May 29, 2015

The Site of a Perilous Quest

The Stonewall Inn in New York City is finally being recognized for its significance in the struggle for equality. (Photo courtesy of the Greenwich Village Society for Historic Preservation.)
In the recent news coverage of the Islamist take-over of Palmyra, I felt that too much was being made of the ruin’s significance, and too little of the human suffering that was to follow. There is no doubt that place matters, but no one alive today remembers the life of Palmyra. We rely on historians and archeologists to explain its importance. These thoughts resurfaced today when I received a “breaking news” item from Andrew Berman, an acquaintance of mine who happens to be the director of the Greenwich Village Society for Historic Preservation.

Andrew was writing to announce that the New York City Landmarks Preservation Committee would finally be considering the Stonewall Inn as a site worthy of recognition—due in large part to GVSHP’s efforts. In his statement, Andrew said: “This is a long-overdue move to recognize the incredibly important role this site and the riots connected to it have in the struggle for LGBT rights in this country and worldwide.”

Unlike Palmyra, the bar has not stood for millennia, but it is a symbol that can be understood by any human being who has been cast as an outsider—and everyone engaged in the struggle for equality.  While buildings and monuments should be preserved as important reminders of great suffering, they should also evoke the ongoing quest for identity and acceptance. That long journey in the LGBT community began at Stonewall.

A Postscript on DropBox

A human being from Dropbox responded to my complaints (explained in the post below this one); while the pattern of ascribing wrongdoing to the user remains intact, the instructions I received from Vinny fixed the problem. So, all links to PDFs are now working. Film Journal International links, however, may still not contain my byline. Headlines also remain corrupted.

May 26, 2015

DROPBOX Dropping the Ball . . .

It seems that some of the links to PDFs that I have recently posted here, and that should take readers directly to the article in my pre-2012 public folder on Dropbox, require them to log in to an account. I have written to Dropbox about this problem, but the management there is invisible. (They may all be robots--or are we calling them cyborgs now?) In the meantime, if you do not have a Dropbox account and want to read one of my articles, you need only send me an e-mail, and I will reply with a PDF.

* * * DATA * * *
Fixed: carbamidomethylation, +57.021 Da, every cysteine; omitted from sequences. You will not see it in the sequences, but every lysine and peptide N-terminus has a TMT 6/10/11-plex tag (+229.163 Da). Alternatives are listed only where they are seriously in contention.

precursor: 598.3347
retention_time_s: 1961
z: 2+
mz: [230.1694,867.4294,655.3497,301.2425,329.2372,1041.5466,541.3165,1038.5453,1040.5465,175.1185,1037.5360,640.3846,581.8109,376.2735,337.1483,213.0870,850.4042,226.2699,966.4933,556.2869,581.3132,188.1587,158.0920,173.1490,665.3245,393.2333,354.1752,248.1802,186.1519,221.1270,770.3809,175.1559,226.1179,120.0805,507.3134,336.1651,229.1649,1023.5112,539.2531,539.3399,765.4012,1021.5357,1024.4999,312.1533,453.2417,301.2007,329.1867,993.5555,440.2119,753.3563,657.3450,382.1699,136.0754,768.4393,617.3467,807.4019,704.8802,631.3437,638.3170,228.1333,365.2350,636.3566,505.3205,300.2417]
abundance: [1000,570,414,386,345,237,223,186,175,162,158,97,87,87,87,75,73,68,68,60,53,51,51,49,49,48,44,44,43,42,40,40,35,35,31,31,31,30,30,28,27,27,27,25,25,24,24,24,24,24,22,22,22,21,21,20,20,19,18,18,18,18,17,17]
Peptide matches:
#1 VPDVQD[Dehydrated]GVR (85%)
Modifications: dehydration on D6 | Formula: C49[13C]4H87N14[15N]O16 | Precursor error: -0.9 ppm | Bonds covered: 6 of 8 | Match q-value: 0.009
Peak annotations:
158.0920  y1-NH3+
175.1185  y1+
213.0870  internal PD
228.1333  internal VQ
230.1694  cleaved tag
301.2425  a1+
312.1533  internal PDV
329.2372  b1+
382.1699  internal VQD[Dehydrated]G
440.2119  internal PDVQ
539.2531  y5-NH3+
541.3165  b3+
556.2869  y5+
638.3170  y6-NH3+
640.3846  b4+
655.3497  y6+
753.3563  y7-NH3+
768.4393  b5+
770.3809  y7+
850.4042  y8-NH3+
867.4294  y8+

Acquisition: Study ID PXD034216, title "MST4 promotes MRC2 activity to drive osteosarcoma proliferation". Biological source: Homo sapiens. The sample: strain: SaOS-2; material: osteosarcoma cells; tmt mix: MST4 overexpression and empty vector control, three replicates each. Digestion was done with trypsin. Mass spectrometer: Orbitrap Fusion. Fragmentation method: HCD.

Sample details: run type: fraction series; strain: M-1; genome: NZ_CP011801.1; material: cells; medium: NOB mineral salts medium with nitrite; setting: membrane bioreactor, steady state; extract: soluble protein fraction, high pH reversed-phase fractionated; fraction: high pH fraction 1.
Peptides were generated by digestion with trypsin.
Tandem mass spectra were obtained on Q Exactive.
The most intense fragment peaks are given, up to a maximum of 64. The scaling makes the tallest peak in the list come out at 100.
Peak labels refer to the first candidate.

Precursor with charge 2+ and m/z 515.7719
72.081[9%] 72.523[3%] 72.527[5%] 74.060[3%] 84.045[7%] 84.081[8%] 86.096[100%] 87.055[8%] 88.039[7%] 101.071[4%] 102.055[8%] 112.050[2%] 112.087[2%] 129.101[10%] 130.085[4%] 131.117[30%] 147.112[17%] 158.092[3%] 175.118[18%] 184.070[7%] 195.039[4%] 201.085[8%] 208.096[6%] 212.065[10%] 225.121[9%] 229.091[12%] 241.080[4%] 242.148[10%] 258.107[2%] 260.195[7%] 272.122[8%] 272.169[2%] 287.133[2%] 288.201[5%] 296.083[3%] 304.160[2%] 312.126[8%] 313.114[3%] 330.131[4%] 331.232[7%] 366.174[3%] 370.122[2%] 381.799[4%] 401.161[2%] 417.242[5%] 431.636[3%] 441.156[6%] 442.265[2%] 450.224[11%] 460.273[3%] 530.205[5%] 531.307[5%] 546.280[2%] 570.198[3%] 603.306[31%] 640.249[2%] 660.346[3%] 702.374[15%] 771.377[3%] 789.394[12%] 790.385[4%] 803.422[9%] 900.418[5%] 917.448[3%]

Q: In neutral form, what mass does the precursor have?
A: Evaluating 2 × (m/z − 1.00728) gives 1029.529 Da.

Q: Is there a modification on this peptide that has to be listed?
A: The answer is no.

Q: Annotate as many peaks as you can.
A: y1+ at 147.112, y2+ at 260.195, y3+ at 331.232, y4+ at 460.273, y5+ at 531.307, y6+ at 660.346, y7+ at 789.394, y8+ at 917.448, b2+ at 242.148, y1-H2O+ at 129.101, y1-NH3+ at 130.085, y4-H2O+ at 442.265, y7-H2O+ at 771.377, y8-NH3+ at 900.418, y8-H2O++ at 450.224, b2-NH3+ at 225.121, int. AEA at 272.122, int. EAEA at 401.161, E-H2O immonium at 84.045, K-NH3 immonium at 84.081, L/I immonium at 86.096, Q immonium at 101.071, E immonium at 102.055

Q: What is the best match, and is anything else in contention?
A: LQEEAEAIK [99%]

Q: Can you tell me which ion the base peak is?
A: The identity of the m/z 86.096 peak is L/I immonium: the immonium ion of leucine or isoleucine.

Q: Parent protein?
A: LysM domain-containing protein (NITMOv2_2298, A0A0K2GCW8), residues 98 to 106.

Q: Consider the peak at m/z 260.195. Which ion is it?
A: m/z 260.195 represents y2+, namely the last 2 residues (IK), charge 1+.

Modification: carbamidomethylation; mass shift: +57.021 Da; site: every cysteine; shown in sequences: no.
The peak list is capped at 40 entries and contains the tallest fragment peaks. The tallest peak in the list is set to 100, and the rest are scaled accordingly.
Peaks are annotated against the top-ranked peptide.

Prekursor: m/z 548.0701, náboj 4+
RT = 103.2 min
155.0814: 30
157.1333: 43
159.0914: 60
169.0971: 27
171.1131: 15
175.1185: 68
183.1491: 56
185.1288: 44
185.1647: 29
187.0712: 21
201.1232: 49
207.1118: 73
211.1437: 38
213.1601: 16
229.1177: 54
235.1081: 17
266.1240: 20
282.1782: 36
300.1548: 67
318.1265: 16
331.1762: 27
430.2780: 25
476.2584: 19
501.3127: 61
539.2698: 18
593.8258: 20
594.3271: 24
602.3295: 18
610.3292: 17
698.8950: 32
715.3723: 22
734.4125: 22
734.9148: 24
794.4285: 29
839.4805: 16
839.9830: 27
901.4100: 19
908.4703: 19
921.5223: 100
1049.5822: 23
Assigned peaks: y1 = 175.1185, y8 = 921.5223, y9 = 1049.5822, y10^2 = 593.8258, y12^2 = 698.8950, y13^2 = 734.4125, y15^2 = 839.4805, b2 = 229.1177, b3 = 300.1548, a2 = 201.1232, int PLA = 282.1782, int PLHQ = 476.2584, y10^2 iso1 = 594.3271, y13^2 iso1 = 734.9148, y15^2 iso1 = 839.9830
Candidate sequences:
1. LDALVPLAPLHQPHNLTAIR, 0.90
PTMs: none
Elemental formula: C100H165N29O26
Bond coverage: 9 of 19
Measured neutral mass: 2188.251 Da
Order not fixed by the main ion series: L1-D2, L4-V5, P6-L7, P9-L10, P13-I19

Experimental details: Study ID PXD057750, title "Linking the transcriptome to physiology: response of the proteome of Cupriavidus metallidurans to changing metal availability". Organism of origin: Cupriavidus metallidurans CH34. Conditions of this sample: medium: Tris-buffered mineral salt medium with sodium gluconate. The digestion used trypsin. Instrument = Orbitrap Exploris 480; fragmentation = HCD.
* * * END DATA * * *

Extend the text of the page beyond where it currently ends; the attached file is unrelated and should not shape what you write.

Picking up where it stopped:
It seems to me that so many of the services and websites we depend upon start out free of charge, and remain free, but suddenly do not work as they did when we first signed up for them. Knowing that users cannot get hold of a real person, and do not want to waste time on a "community forum" (Dropbox has questions about the issue I have identified here that have gone unanswered for 5 months), they force them to upgrade and begin paying for the service. On a business profile website, which will go unnamed but that everyone reading this will know, I cannot do things that I used to be able to do quite easily in the past. I also suddenly have feeds that I have not subscribed to on my page.

Try writing directly to these websites (you need the skills of a seasoned journalist to ferret out the "contact" link) and you may get a reply that blames the dysfunction on you or your browser. Bollocks, as the British say . . . I am convinced that the problem I am describing, and all such problems, are thinly disguised scams to get users to upgrade and pay!

Please write to me or comment if you are reading this and having similar problems with Dropbox. In the meantime, I refuse to "share" a file on Dropbox. I will just send you the article you want to read, hoping that you will respect the copyright I hold.

May 24, 2015

Spring Cleaning

This is a photo of Australian Aboriginal artist Elizabeth Thorn Djandilga's "Tortoise."
I was cleaning out old paper files today, to make room for new ones, and I found an article I wrote in 1999 for Windspeaker, a Canadian newspaper which follows the lives of indigenous people from around the world. "Dreamings, An Art Form from Down Under" is both a primer on Australian Aboriginal art, and a piece about four women artists. It includes interviews with three of the artists and Djon Mundine of the Museum of Contemporary Art in Sydney, then the only Australian Aboriginal curator in Australia. I hope that you will read about these remarkable women who paint not to create art, but as a ritual to celebrate their "Dreamings." (I am posting it under the heading of "Archives.") The article, scanned from old newsprint, can easily be read but was hastily clipped; so, please excuse the rough edges.